Thank you for the opportunity to talk about the work the RCMP is doing to combat drug-impaired driving and the impact that cannabis has on law enforcement.
I am Inspector Jamie Taplin, and I work in the operational policy unit of the contract policing business line. Two areas that are within my responsibility are the drug recognition expert program and the RCMP impaired driving strategy.
Joining me today is Mr. Darcy Smith. Mr. Smith is an alcohol and drug specialist from the RCMP forensic labs. He is also an instructor for the drug recognition expert program. He's currently leading a research study to determine if there are roadside screening devices that will work with the most common drugs that impair driving to see if these devices will be suitable for use in Canada.
From RCMP federal services is Sergeant Dustin Rusk. He's a federal policing public engagement officer. I'll be referring to that as the FPPE. The aim of his program is to be proactive with an emphasis on prevention within the pre-criminal scope of the criminal spectrum. FPPE seeks to identify options and sustainable solutions and highlight gaps where existing public community or private resources and policies are not aligned, or are not sufficient to provide support.
Today, I'm going to start by talking a little about impaired driving more broadly. I'm going to focus on drug-impaired driving, and then I'll talk a little about what federal policing is doing, and the impact that cannabis has on law enforcement overall. We'll talk about some of the initiatives the RCMP is working on to combat drug-impaired driving, and overall drug enforcement and prevention.
Although the RCMP has always enforced Canadian impaired driving laws, the Commissioner of the RCMP recently requested the development of a national strategy to combat impaired driving and to help change public attitudes about impaired driving. Impaired driving devastates families and communities, resulting in high cost to victims, offenders, communities, and governments. Our strategy will focus on enforcement activities, but also on public awareness, with the aim to address issues with drug-impaired driving, which is a growing concern around the world and certainly in Canada.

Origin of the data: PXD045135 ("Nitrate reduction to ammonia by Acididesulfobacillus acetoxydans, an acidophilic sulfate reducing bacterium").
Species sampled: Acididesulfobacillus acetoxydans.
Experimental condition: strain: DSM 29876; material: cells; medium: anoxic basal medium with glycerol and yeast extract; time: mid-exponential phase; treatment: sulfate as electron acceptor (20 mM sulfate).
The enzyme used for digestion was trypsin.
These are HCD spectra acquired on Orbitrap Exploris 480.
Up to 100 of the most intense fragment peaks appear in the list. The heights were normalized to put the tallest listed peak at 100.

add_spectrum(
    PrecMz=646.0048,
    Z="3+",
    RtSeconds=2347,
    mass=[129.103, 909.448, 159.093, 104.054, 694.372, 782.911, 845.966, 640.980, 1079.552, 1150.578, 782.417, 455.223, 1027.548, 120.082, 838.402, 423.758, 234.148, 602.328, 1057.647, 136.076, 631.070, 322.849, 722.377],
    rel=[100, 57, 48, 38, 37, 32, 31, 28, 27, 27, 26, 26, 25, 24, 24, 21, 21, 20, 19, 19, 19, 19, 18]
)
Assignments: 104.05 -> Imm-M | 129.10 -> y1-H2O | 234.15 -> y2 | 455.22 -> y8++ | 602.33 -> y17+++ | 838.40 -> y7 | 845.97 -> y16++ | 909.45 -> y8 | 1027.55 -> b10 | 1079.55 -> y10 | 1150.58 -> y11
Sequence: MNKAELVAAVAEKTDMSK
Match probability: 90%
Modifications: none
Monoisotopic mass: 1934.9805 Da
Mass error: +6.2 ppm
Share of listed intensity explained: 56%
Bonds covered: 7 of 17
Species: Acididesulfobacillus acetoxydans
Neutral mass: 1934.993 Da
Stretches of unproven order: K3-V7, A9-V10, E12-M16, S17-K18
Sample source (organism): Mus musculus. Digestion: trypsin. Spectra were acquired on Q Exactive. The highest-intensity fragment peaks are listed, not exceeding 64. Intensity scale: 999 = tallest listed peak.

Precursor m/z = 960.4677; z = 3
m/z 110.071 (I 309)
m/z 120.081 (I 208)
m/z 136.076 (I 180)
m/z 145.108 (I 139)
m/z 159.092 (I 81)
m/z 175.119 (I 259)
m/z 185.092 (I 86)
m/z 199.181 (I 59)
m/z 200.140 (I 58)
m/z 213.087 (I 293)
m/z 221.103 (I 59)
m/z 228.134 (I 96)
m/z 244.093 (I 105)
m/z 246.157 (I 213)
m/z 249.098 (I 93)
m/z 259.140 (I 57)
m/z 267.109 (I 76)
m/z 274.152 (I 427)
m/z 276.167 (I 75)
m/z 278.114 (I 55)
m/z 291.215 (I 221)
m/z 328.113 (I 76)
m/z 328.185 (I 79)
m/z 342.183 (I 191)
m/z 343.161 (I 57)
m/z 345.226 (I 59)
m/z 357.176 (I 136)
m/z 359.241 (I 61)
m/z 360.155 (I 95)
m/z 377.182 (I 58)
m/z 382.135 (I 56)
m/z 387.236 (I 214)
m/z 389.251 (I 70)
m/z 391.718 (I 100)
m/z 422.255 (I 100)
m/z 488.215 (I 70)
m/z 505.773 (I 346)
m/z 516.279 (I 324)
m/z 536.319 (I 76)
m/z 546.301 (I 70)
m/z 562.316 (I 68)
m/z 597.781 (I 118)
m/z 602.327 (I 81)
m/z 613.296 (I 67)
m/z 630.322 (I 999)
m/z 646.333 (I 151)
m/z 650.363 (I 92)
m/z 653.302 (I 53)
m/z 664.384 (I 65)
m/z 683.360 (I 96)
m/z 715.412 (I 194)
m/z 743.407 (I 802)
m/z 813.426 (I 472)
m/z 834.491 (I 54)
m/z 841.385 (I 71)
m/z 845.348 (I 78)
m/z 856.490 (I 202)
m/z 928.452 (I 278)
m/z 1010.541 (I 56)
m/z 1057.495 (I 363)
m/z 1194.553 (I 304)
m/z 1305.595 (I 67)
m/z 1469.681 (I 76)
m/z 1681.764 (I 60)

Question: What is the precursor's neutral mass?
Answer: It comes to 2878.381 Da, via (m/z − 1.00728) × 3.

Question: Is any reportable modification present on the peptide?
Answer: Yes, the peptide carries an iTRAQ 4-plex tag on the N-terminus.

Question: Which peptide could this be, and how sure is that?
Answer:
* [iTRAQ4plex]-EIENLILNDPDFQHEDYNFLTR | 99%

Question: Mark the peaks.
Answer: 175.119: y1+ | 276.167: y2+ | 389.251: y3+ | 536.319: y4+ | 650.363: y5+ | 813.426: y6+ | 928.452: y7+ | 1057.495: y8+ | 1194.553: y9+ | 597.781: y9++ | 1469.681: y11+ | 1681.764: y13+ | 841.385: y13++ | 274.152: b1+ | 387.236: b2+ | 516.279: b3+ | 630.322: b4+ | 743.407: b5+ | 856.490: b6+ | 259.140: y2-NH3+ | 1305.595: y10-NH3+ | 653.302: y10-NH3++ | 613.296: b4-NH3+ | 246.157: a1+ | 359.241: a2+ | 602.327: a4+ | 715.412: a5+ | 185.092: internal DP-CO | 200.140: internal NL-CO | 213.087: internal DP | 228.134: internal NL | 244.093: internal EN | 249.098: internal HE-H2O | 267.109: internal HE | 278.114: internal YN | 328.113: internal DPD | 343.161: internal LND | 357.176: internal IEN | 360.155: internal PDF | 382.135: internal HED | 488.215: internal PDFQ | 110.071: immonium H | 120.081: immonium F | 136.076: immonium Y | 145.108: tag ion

One of the most important factors in deterring impaired driving and changing the attitudes of those people who choose to drive while impaired is to have them understand the potentially devastating consequences that their actions may have on themselves and others, and also to let them know that there is some risk in being caught. Building on the great work already under way in the provinces through engaging our partners in the non-profit sector, other law enforcement agencies, and other government organizations invested in road safety, the RCMP hopes to encourage people to choose not to drive while impaired. We hope to encourage citizens to report impaired drivers. We would like to increase the likelihood that impaired drivers will be apprehended before they can cause further harm in Canadian communities.
Let us look at statistics, and I'll speak about Canadian statistics, not just the RCMP's. They're from the Canadian Centre for Justice Statistics. In 2012, there were 84,483 criminal impaired driving incidents that were by way of charge. While the large majority is alcohol-impaired driving, about 2% are reported to be by drug impairment. Interestingly, we're learning that the most recent roadside surveys and academic studies that are being done and published are suggesting that drug-impaired driving is quite a bit higher than the 2% that our statistics show.
For example, I refer to a 2011 report, “Drug Use by Fatally Injured Drivers in Canada (2000-2008)”. The report is from the Canadian Centre on Substance Abuse. They reviewed the accidents of over 17,000 drivers who were fatally injured. That study indicates that drugs that can cause driver impairment were found in approximately one-third of all fatally injured drivers. This is important to us, because that 33%, roughly, is almost at the same level that alcohol was found in fatally injured drivers.
One of the other things that was important is when drugs were found, the most common were central nervous system depressants and also cannabis.
The age group the study identifies most at risk was young men age 16 to 24, and the drug of choice for them was cannabis.
In another study referring to a 2008 roadside survey with British Columbia drivers, over 10% of the drivers tested positive for drugs, with cocaine and cannabis being the most common drugs detected. In this survey, 10% were found to be using drugs; 8% of drivers had been drinking; about 15% tested positive for both alcohol and drugs.
There are other surveys out there that indicate, for example, that 17% of Canadian drivers report having driven within two hours of using a potentially impairing drug.
What's important here is most people know that a person's ability to drive a motor vehicle is affected by alcohol use, but we have a study by the CCMTA, the Canadian Council of Motor Transport Administrators, with what I call rather alarming news. According to their study, 26% do not believe a driver can be charged while impaired by cannabis.